How to Get in the Habit of Running, by an Olympic Gold Medalist
I loved running from the start is not something you hear most people say. Sanya Richards-Ross is not most people. The Jamaican American track and field star has not one but five Olympic medals under her belt—four of which happen to be gold. When an injury and health problem almost took her out of the race (literally) in 2007, Richards-Ross persevered with not only her physical strength but also her mental stamina; the gold medals followed. Her journey is an inspiring one, starting when she was only 7 years old. “It was the most amazing feeling,” she says about her first time running. “I felt like I was flying.” Our own feelings toward running are decidedly less enthusiastic, though we’d love to eventually get there—which is why we were thrilled when Richards-Ross agreed to share her motivation secrets. Ahead, you’ll find her thoughtful advice on how to make running a habit that you’ll enjoy and even look forward to. Fancy that. Keep scrolling to see her tips!
New year, new you—which is great and all, but that doesn’t mean you should expect yourself to suddenly start running five miles a day. “The most common mistake people make when establishing a running habit is setting too-lofty goals,” Richards-Ross tells us. “Many people want to start off with 30 or more minutes of running, and it’s not as easy as it sounds.” Instead, she says it’s okay to start slow, with a 30-minute mix of cardio, running, and walking. Then, gradually push yourself to incorporate more running. Set realistic goals, and don’t beat yourself up when you don’t stick to them—slow and steady will get you further than bursts of well-intentioned but unrealistic intentions.
So you finally ran—and now your whole body hurts. Know this: It won’t always be like this. “People underestimate how sore they may feel after going for their first run, and then get turned off because they think they’ll always be this sore,” Richards-Ross says. “The truth is the first couple of days are tough as your body adjusts to this amazing full-body workout, but the more you do it, the better you’ll feel.” Eventually, she promises you’ll get to a point where you feel like a pro, and pain will be a thing of the past.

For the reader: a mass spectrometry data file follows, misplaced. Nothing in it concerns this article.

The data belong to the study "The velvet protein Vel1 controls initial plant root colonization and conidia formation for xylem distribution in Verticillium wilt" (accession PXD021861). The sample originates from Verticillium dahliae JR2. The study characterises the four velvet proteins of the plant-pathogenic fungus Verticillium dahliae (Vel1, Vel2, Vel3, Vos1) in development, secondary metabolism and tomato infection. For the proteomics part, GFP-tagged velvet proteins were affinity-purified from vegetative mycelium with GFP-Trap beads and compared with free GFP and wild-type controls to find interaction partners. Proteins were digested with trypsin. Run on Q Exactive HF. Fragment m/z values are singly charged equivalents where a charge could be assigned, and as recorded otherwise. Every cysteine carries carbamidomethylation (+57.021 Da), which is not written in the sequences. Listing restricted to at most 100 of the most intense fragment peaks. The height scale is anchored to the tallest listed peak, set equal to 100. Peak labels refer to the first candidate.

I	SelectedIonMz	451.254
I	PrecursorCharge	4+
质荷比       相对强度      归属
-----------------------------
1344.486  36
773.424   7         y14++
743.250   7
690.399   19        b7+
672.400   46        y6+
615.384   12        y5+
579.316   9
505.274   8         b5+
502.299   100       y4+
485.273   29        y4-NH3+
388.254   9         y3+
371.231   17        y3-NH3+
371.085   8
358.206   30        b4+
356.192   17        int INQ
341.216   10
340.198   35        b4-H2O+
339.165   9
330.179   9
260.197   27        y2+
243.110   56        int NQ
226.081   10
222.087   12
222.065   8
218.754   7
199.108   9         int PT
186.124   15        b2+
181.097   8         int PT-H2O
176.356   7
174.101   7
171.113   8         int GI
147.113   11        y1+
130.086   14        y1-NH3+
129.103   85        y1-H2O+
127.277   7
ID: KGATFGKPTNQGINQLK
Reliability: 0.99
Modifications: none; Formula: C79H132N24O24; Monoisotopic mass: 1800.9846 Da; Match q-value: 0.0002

There’s a reason your evening runs never seem to actually happen. Things pile up throughout the day, and chances are low that you’ll have the motivation to hit the treadmill or streets after a long and stressful day. That’s why Richards-Ross recommends always running in the morning. “It’s always best to work out early if you can,” she says. “Not that it’s more beneficial, but it makes it more likely you’ll get it in.” Think of it this way: The longer you prolong your workout, the more excuses you’ll come up with.
The easiest way to make running a pleasant experience? Picking an interesting path. Richards-Ross recommends running somewhere interesting, with great scenery; taking in your beautiful surroundings can make the actual act of running more enjoyable. Running apps like Runkeeper will track your entire path, while Endomondo allows you to map out your routes in advance and makes running a more social experience.
Never underestimate the power of the perfect playlist. Even pro athletes use music to help them get in the right headspace. Richards-Ross promises the right tunes will make time fly—and make you feel like you are too.
Even Olympians have days when they don’t feel like doing their sport; Richards-Ross will be the first to admit it. “There are tons of days I don’t feel like running,” she says. “I love running, but many of my sessions are tough.” Preparing for the 400 was no easy feat, and she admits many times she wished she didn’t have to train as hard—in times like these, she says it’s important to remember and visualize your endgame. “I would visualize myself standing on top of the podium and press on,” she says. “The most important thing to remember when you’re training or working out is your goal. Why am I doing this? That has to be your motivation.”
Ironically, it’s easy to be hard on yourself—but Richards-Ross says it’s important to be kind to yourself when it comes to your workout. “Whether you’re a beginner or veteran runner, it’s always important to listen to your body,” she says. “If you feel good, keep pushing yourself and complete your run. If you don’t, that’s okay too!” Remind yourself that the very fact you went out and ran is doing wonders for your mind and body. If you didn’t reach your goal or go as long as you wanted, Richards-Ross says to rest up and drink lots of water instead of beating yourself up. “The next day will be better,” she promises.
If you’re a running newbie, Richards-Ross says to start slow by incorporating 30 minutes of running and walking into your daily routine—and don’t be ashamed if you do more walking than running. Another piece of valuable advice? Get in tune with your body. “I believe it’s okay not to set any goals for the first week,” she says. “Just run and listen to your body. If you feel good, keep running; if you don’t, start walking.” The most important thing is to keep moving in the early stages. Richards-Ross says to remember that running is the best whole-body exercise you can do, and to keep at it for at least 21 days—that’s about how long it takes to turn anything into a habit.